Sensis ditched its entire on-premises infrastructure over the past three years and is now running its business across AWS and Salesforce.
The company, which is 70 percent owned by Platinum Equity and 30 percent by Telstra, pulled off the major cloud-only transformation to afford itself a “chance to have a future”.
General manager of product, technology and operations Andrew Crozier told Salesforce’s Dreamforce 18 conference that the company had been running on systems “delivered in 1983”.
“Our platforms were incredibly stable but unfortunately unable to be changed,” Crozier said.
“We could never get any business cases [for change] improved internally because the cost involved or the time involved in actually delivering against those business cases normally meant that the value the output would create just didn’t stack up.”
Sensis, however, had to change. It had already shifted from being fully Telstra-owned in 2014, but it also existed in a marketplace that “has changed dramatically over the past 15 years,” Crozier said.
“For us to have any chance of succeeding in the future, we needed a platform to enable us to do that.”
Over the past three years, Sensis has moved its entire business operations to run in the cloud - either in a large Salesforce-based stack or onto AWS.
“We first of all had our large transformation program to move our platform onto Salesforce and CloudSense,” Crozier said. CloudSense provides omnichannel commerce services on Salesforce.
“Subsequent to that also we’ve moved the remaining parts of our business - all of our systems, our platforms and capabilities - onto AWS.
“It’s been a really significant change program for the Sensis business.”
The move to cloud means the company no longer runs its physical data centres or hardware.
“We have no tin in the building whatsoever,” Crozier said.
'Heavy' Salesforce user
Crozier did not provide a detailed examination of the company’s AWS infrastructure, but noted that the Salesforce clouds hosted the majority of data associated with its traditional directories business.
Salesforce is the primary mechanism used to manage physical address data for Sensis’ directories White Pages, Yellow Pages and True Local.
Crozier said Sensis is a “heavy” Salesforce user and had introduced a “high” amount of customisation to its four Salesforce orgs (though he also said that “one of the lessons we’ve probably learned as we went through this process was try not to customise the platform quite as much as we did”).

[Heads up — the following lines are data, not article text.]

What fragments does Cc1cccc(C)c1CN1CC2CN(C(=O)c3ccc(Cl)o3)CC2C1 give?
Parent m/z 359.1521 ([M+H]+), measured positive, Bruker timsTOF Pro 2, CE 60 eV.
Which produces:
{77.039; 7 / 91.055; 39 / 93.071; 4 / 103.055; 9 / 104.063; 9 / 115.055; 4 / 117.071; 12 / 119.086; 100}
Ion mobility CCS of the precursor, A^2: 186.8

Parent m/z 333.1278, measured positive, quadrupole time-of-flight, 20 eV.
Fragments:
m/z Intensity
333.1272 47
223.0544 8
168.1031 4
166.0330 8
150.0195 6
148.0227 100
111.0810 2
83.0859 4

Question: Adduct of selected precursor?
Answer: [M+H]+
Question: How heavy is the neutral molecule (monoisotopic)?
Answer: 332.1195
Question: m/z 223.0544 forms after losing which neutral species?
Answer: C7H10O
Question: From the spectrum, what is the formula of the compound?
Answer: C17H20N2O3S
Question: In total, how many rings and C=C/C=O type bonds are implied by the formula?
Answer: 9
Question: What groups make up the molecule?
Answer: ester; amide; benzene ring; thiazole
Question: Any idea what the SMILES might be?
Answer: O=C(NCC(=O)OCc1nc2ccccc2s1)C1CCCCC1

Sensis uses services including sales cloud, service cloud, community cloud, marketing cloud and Pardot, and has about 1200 active users and 780GB of data stored.
A major change enabled through Salesforce is that Sensis can now talk to customers across channels other than face-to-face or phone-based communication.
“White Pages is 140 years old in Australia. For the last 140 years we have only ever transacted with a customer either face-to-face or over the phone,” Crozier said.
“We have never been able to communicate in the White Pages business with our customers in an electronic format.”
The company is using marketing cloud and Pardot to engage customers and stay connected with them.
It also offers self-service where customers can log into a frontend that backs onto Salesforce community cloud and “check their account balance, find out about their content, or make requests to edit their content.”
Sensis also ran its first “human-less transaction” earlier this year.
“We sent out communications to customers with offers using Pardot, and we were able to get a straight-through sale process through [community cloud] which was super exciting for us as a business,” Crozier said.
“If we want to be a digital business, being able to deliver that capability is fundamental.”
System allows change
Moving to Salesforce - and cloud in general - “fundamentally changes the cost model of the business”, Crozier said.
Sensis also took the opportunity to create an agile release process to take advantage of the new platforms.
In the past two years, it has driven “21 major releases and 64 minor releases” through this process, compared to prior decades where no change was possible.
Crozier said the development of the process had been “very much experimental.”
“We’ve worked our way through and pivoted on how we’ve gone about doing this,” he said.
“We have a two week feature cycle and we have an eight week major change cycle. We have changed and moved those timings around and we’ve also had to look at the various ways that we prioritise.
“Fundamentally we think we’re now at a point where we’ve got it reasonably well optimised but we’re continuing to work together collaboratively between different parts of the business to make sure the approach is working for us.”
The new cloud-based operating model had also enabled Sensis to create new businesses outside of its traditional directories core.
“Earlier this year we were able to deliver our first non-directory product,” Crozier said.
“It’s exciting because the product takes what we’ve done in our legacy and hopefully makes it relevant for the future.
“Our challenge has been customers not only need to manage their information in White Pages, Yellow Pages and True Local, but also in outside platforms like Google, Facebook and Bing.
“Our new product allows customers to manage all their connection data on our platform and we publish that information out to all the other places,” he said, noting it was powered entirely through APIs as well as custom development on Salesforce.
Crozier said he saw the model championed in this instance as a “foundation for the future” of the Sensis business.
Ry Crozier attended Dreamforce 18 in San Francisco as a guest of Salesforce.